5. Steve Jobs (Apple Computer)
Perhaps, one of the best success stories in the world of business. Steve Jobs emerged from hiatus after he was forced to resign from Apple in 1985. In an effort to resurrect his failed career, Jobs developed NeXT, a computer workstation designed for educators, for several years. Unfortunately, it was another epic failure for him as the pricey computer was plagued with bugs. With millions of investment dollars wasted, his company was sold to Apple where he would once again work with Apple. From 1996 onwards, Jobs has transformed the company that once let go of him into the biggest consumer technology company in the world.

6. Bill Gates (Microsoft Corp.)
One of the most popular billionaire in the planet, Bill Gates hit a brick wall that would have changed the course of his path to fame and fortune. One of his famous business failures happened during his early geek years, Gates and his best bud Paul Allen stated Traf-O-Data as a conduit to automatically read paper tapes from local government traffic counters. Unfortunately, their medium became obsolete as the Washington state government decided to tabulate the tapes for free. Despite this blundering setback, Gates reorganised and developed software that changed the course of history. Gates and Allen’s startup business was then known as “Micro-Soft.” Gates echoed his sentiment on success wherein he said that “you can learn a lot from failed endeavors.”

7. Harland David “Colonel” Sanders (KFC Corporation)
The late Colonel Sanders with his famous Kentucky Fried Chicken franchise started the fast-food type specialty chicken food chain but before getting the success he had. In 1955, Sanders was deep in debt when he sold his two-decade-old restaurant by the time an interstate highway was built in Corbin, Kentucky. Despite the unfavourable business development, Sanders started franchising his chicken restaurant. He managed to build 190 franchisees and 400 KFC locations in a span of five years. The rest is now a real success story.

8. Mary Kay Ash (Mary Kay Cosmetics Inc.)
Ash resigned after a 25-year career with Stanley Home Products in 1963 due to her perceived sexism in the workplace – the men she helped trained rose in the ranks ahead of her. She began writing a business advice book for women and she later realised that it was meant for her. So she started her own business, Mary Kay Cosmetics was born. Eager to show the world that women can start their own successful business, her company has grown to the point that it reached $2.5 billion in worldwide sales by 2009. Successful businessmen don’t necessarily depend on their inherent entrepreneur skills to succeed because some of the best and practical business ideas do come from our own personal experience.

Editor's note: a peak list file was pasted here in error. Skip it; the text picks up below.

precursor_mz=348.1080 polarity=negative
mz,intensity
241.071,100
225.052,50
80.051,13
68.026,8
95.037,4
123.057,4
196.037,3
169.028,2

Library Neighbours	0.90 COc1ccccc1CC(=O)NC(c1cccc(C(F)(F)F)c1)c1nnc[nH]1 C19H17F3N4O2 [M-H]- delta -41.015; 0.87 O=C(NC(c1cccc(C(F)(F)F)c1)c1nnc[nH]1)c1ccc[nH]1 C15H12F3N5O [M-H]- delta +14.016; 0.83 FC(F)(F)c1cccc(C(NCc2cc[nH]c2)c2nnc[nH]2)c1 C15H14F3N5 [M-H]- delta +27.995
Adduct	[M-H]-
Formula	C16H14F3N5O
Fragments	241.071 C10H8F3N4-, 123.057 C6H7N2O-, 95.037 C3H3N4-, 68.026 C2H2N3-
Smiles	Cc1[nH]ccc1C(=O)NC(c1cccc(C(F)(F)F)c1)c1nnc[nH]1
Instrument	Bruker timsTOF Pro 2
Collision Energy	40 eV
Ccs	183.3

9. Dave Thomas (Wendy’s)
The continued success of Wendy’s, one of the largest fastfood chain, is dependent upon the man who brought it to success in the first place. The franchise suffered declining revenues when Thomas retired as the company’s CEO in 1982. Many of its customers were not delighted with the fast-food chain’s new menu and the declining cleanliness and service standards. Thomas came out of semi-retirement and helped the company by becoming its spokesperson in one of the most successful advertising campaign in the company’s history. For Thomas, a strong leader is a huge difference in the success and failure of a company.

10. Donald Trump (Trump Corporation)
Real estate mogul, television personality, and billionaire playboy Donald Trump has captured our imagination because of his personality and cunning entrepreneurial drive that even rivaled the most successful and richest men in the world. Who can deny that a man who once forced into bankruptcy managed to go back on top through his wits, charm, and mastery in business deal-making? Perhaps, online entrepreneurs can learn a lesson from “The Donald.”